How Johnson & Johnson is cutting out toxics

How Johnson & Johnson is cutting out toxics

Would you use skin lotion that contains a known carcinogen, or wash your child's hair with a shampoo that has  formaldehyde?

Bowing to public pressure to provide safer formulations of everyday products such as these, Johnson & Johnson (J&J) this week is pledging to remove potentially harmful and carcinogenic chemicals from its lotions and adult toiletries by 2015.

That includes brands like Aveena, Neutrogena, Clean & Clear, and Lubriderm.

The move follows J&J's decision late last year to remove "chemicals of concern" from its iconic Johnson's Baby Shampoo and other baby-care lotions in the US by the end of 2013.

“We applaud Johnson & Johnson for its leadership in committing to remove cancer-causing chemicals from its products. We will be vigilant in making sure [J&J] meets its commitments and will continue to encourage it to remove other ingredients of concern," says Lisa Archer, director of the Campaign for Safe Cosmetics at the Breast Cancer Fund, a co-founder of the campaign.

In particular, the company is eliminating a preservative called quaternium-15 that releases formaldehyde, a known carcinogen. The inclusion of that substance in the US formulation of Johnson's Baby Shampoo drew the notice of the Campaign for Safe Cosmetics, especially since a formaldehyde-free version was being sold in other countries.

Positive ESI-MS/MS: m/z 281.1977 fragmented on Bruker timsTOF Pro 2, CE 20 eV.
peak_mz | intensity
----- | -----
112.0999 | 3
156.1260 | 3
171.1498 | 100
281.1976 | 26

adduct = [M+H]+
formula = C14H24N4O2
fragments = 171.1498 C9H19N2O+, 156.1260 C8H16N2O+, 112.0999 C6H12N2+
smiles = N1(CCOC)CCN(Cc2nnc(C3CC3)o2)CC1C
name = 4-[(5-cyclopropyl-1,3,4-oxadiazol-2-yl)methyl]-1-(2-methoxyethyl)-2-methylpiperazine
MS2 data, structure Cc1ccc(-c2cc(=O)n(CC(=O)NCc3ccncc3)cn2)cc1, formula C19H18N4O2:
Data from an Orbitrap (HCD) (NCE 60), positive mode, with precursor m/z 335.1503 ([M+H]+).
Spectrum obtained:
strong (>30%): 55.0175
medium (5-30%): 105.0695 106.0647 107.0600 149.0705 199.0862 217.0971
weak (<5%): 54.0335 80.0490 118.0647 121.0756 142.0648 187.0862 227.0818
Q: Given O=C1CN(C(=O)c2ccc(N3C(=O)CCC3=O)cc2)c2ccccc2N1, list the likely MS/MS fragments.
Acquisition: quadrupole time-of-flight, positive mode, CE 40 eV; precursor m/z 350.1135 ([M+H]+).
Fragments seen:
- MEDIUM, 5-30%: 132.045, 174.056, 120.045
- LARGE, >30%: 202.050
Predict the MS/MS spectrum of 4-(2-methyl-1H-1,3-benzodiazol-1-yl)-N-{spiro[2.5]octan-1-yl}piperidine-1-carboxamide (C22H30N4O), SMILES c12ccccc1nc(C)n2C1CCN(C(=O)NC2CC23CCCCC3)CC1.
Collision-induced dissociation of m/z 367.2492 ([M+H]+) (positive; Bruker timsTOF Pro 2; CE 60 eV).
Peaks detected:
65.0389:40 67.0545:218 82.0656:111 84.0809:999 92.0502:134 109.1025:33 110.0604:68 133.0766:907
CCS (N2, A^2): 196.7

J&J's commitment also calls for it to:

  • Reduce 1,4 dioxane (another probable human carcinogen) to a maximum of 10 parts per million in adult products;
  • Limit parabens in adult products to methyl-, ethyl- and propyl-;
  • Complete phase-out of triclosan from all products;
  • Phase out Diethyl Phthalate (DEP) from all products (no other phthalates are currently used);
  • Phase out polycyclic musks, animal derived ingredients, tagates, rose crystal and diacetyl from fragrances.

J&J's pledge is being positioned as the most aggressive stance yet by a healthcare or beauty products company, and the company has launched a website where it will disclose its progress.

“We want people to have complete peace of mind when they use our products,” Susan Nettesheim, vice president of product stewardship and toxicology for J&J’s consumer health brands, told Associated Press.

The Campaign for Safe Cosmetics is calling on other cosmetics giants including Avon, Estee Lauder, L’Oreal, Procter & Gamble and Unilever to meet or beat J&J’s commitments.

Research has found that many Americans are continually exposed to trace amounts of carcinogens and toxic chemicals without even knowing about it. The Safe Cosmetics Act, first proposed in 2010 and last amended in spring 2012, would close holes in federal law that allow this to happen.

"Today's action by Johnson and Johnson is another example of a company responding to their customers and the public interest community," says Nneka Leiba, senior analyst with Environmental Working Group, a co-founder of the Campaign for Safe Cosmetics. "Unfortunately, not every company will take similar steps to protect consumers from potentially toxic ingredients. That is why we need Congress and the cosmetics industry to support the Safe Cosmetics Act that will require substances be safe for human health before being used in the products we all use every day."

For more on what's hiding beneath the surface of health and beauty products: www.safecosmetics.org.

This article was first published in Sustainable Business. It is reprinted here with permission.

Photo of child washing hair courtesy of AlexAnnaButs via Shutterstock.